Though I'd probably settle for additional babysitting.
However, unless I discover the parental impressment equivalent of a better mouse trap, they'll be well gone by the time I get a chance to cash anything in. Rather like a strange form of familial Fly Buys. Somehow I doubt my trip to the Carribean will ever be within reach.
However (in a similar fashion to flybuys) I'm happy enough with my initial purchase that the presence of a good added value campaign is negligible.
what? you say. cuts own hair! in what way is that geeky?
Alongside realising that I love geeks *best* (how can you not love people who get so interested in things, and have a compulsion to engage in them - often right up to the elbows?), I've started to notice distinctive geek spoor in my own life. Right up to and including ability to pay more attention to a weird technical thing more than people.
Okay, *that* bit is a little less endearing (and due apologies to any co relationship creator people who have had to endure it).
cutting one's own hair (well) indicates:
* willingness to try things, even if they make you look silly
* determination to try to learn how to do things (or how they work), even if that makes you look silly and takes 5 times longer when you do it yourself
* weirdly arrogant conviction that you can do it better than the professionals (even if you end up with non existant service for 20 years)
* delight in self-sufficiency, particularly in an odd area ("Hey look! I can refine my own oil!")
* enjoyment of the functionality of getting to have a hair cut at 2.30am while drunk (even if you end up looking silly).
Last night was very excellent beginning of new roleplaying game. Big ups to other players and Holyhock God (and assistant). I've always loved epic, story-based roleplaying, and I'm looking forward to a subtle, funny, and complicated campaign.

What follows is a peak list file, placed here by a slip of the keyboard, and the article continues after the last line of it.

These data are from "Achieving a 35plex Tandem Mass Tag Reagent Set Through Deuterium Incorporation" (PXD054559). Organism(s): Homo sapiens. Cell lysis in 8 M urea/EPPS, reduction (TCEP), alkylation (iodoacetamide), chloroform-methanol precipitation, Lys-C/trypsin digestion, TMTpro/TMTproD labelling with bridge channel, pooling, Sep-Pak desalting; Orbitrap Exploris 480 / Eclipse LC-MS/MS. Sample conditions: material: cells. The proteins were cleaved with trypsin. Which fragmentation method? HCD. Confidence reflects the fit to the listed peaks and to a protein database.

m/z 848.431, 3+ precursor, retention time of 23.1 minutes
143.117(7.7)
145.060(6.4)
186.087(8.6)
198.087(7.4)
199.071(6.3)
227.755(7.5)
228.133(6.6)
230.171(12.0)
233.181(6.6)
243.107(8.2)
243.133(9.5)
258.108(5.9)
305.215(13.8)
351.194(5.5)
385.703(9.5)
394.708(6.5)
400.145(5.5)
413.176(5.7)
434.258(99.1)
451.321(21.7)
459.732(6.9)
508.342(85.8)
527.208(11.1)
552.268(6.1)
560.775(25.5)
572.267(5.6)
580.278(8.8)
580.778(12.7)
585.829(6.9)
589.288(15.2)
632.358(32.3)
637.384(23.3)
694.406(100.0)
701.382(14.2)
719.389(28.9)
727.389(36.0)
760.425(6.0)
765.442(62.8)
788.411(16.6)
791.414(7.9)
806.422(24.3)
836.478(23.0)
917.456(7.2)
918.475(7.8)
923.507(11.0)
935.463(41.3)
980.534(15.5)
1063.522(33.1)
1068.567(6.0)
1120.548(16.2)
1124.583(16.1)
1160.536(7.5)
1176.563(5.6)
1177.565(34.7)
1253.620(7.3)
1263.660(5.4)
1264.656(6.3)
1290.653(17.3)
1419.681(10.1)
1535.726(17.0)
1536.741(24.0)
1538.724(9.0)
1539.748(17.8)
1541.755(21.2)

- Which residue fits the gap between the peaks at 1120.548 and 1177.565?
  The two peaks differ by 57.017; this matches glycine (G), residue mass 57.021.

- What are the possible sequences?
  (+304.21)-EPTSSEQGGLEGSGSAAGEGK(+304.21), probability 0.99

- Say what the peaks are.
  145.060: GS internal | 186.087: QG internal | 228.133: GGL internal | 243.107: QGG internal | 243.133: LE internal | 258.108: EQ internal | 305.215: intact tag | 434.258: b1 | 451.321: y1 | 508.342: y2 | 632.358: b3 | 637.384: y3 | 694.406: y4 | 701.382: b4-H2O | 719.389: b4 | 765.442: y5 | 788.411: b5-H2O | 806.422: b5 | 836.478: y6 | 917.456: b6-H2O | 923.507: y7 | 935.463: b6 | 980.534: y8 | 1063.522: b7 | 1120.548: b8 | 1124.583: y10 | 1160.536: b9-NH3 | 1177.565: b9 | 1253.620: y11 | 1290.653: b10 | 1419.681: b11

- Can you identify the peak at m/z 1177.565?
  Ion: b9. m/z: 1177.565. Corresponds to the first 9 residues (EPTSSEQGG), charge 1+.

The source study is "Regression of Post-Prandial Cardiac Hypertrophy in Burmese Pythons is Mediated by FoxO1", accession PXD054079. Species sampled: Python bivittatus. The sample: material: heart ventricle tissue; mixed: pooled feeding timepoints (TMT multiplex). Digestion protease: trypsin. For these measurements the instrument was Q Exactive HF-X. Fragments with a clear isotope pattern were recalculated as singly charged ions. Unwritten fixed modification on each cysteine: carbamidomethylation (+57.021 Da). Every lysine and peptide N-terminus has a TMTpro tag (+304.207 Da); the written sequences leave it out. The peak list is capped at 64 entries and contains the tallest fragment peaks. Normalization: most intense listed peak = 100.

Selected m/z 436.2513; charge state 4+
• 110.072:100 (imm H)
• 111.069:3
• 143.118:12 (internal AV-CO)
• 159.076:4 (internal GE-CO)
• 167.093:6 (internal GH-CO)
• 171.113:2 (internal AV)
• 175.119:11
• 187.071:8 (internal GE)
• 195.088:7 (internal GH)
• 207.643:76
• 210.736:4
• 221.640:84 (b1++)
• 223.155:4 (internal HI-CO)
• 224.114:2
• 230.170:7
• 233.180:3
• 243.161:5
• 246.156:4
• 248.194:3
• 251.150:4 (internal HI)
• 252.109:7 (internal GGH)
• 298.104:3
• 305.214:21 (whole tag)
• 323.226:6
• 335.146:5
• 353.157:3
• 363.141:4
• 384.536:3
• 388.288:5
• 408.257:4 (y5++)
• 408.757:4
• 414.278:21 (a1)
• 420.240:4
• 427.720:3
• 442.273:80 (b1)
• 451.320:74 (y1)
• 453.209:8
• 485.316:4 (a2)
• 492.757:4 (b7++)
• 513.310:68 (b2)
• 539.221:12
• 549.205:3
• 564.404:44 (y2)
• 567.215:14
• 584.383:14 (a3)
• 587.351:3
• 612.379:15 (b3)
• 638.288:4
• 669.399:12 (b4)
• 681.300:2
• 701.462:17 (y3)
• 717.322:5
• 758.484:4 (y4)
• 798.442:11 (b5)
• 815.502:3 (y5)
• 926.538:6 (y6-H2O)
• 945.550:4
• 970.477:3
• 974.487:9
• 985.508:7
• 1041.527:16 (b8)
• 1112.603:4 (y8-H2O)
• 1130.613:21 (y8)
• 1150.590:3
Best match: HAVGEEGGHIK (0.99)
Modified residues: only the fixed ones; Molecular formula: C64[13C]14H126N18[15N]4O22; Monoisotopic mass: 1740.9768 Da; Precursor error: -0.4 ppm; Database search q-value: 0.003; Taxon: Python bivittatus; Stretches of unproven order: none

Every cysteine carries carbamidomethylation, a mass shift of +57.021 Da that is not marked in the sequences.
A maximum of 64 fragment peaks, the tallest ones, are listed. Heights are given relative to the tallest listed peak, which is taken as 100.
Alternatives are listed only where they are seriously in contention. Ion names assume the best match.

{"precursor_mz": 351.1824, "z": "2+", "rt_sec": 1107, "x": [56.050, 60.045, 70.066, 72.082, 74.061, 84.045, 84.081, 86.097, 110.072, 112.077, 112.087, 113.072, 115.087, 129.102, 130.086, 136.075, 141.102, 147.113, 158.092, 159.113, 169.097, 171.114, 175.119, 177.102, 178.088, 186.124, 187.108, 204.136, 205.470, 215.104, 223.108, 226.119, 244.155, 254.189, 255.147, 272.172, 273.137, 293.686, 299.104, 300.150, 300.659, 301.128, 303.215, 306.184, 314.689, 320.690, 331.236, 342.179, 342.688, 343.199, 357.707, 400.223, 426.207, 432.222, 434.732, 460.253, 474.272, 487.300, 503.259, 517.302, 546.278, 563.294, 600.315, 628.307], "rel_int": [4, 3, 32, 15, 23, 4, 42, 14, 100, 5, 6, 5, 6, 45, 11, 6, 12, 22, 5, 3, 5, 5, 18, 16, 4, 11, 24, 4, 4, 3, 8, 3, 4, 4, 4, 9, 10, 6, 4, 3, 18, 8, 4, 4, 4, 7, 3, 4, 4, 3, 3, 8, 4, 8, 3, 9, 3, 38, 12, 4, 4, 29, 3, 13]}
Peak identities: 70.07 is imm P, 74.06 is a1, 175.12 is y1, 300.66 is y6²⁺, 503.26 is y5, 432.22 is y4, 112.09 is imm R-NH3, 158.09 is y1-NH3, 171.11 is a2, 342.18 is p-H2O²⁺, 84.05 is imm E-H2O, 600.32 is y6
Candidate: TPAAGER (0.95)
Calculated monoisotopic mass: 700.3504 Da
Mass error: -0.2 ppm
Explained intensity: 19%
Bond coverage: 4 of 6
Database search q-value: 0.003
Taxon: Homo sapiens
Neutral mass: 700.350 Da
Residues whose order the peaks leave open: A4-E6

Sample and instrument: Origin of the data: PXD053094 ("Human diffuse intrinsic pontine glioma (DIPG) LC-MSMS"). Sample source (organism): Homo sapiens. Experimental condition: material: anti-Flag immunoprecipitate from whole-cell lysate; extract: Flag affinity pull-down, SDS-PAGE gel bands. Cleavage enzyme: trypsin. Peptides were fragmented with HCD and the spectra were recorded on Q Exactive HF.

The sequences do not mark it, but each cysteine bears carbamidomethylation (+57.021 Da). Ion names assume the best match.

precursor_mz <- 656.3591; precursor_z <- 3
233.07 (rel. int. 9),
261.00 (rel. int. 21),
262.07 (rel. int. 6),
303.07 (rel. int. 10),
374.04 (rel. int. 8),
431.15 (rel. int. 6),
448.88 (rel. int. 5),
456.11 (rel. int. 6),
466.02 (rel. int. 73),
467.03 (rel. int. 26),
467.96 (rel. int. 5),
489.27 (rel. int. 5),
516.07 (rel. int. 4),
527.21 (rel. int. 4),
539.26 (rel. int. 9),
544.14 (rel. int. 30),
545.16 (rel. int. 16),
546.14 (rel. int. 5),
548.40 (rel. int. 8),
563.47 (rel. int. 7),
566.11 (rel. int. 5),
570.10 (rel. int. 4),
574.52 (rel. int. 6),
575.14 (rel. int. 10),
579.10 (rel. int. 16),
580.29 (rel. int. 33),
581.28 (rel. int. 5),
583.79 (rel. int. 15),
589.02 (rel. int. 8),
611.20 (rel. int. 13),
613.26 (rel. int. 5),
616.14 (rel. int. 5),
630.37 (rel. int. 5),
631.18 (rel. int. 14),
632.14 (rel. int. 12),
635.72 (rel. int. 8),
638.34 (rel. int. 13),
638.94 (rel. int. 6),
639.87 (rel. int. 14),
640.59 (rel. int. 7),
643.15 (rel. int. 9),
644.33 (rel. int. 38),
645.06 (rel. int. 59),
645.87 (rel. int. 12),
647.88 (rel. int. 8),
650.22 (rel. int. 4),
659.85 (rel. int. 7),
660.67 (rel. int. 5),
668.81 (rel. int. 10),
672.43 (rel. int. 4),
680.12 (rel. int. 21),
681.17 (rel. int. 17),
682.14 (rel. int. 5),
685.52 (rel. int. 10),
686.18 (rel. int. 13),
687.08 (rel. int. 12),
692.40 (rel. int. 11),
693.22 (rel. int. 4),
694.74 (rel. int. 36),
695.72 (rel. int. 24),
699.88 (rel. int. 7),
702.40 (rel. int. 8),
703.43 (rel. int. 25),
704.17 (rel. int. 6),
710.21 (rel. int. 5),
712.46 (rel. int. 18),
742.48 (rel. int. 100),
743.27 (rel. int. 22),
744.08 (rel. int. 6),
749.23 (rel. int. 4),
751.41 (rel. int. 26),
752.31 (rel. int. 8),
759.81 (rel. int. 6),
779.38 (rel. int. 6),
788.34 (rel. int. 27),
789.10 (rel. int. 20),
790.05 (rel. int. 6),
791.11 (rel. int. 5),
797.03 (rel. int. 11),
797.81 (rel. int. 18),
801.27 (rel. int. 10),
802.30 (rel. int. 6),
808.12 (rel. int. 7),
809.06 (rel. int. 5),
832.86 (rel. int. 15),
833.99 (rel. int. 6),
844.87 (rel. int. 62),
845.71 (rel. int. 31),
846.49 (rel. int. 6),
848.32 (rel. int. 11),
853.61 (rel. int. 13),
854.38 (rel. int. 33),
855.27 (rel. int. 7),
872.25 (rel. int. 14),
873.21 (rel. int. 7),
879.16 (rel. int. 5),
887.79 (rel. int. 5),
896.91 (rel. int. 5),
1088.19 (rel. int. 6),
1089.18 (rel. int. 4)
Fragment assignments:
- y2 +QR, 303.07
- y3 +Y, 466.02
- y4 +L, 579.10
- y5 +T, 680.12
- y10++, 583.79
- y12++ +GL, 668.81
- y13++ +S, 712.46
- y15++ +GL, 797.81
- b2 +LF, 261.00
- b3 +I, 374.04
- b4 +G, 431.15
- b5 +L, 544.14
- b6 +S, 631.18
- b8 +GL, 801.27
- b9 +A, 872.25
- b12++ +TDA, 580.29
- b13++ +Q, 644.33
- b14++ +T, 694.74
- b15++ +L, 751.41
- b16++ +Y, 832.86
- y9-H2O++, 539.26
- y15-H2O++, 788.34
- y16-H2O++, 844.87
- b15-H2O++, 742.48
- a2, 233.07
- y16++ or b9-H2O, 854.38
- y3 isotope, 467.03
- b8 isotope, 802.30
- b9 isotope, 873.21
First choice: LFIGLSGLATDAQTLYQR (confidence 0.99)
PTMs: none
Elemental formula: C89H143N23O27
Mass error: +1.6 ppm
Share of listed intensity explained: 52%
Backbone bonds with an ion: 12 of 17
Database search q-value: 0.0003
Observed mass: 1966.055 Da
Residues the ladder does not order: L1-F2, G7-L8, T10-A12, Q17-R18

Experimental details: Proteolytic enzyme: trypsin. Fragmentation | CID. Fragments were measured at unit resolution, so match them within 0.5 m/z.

and more jelly babies.
(or were they jelly gorrilas? i couldn't tell.)
Perhaps the best thing about the evening was getting to the place tho. Wellington must have some of the most intrepid buses in the western world! I caught the Kilbirnie via Roseneath (no 14). This trip (for $2.50 NZ, which won't even buy you a bag of jelly beans anywhere in the western world) was doing nicely enough as we wended our way around Oriental Bay and I got to look back at the city lights across the water.
Then we started up the hill. I am constantly suprised by how often people from other cities don't understand what a Wellingtonian means by 'hill'. This innocuous description somehow fails to reflect the effect 3 major fault lines and a couple of million years of bending, twisting and wrenching had on most of our geography. It always feels a little like the sort of unconcious bending of the truth often displayed by the zoo keeper who thinks of a huge, pissed-off adolescent lion as 'a bit frisky today'.
Anyhow, our intrepid bus driver takes however many tons of metal, and 20-odd passengers up this 'hill', managing to navigate cyclists, oncoming traffic, parked cars, intersections, and right-angle turns on a steep uphill slant, and in a space that I'd wonder about taking an off-road motorbyke through. I was left grinning quietly to myself (fortunately I was down the back of the bus).
Then (as we proceeded around to the Evans Bay side of the hill) the moon rose over the Rimutakas in a deep yellow haze surrounded by blue-black and grey clouds.
Sometimes I worry that I should have done more traveling in order to grow up. But today, somehow, I just don't give a shit.
Just reading about Bill English and his determination that we should all have one standard of citizenship. (Mr James has so far failed to publish the column on website, so I've reproduced it here under more). It got me thinking...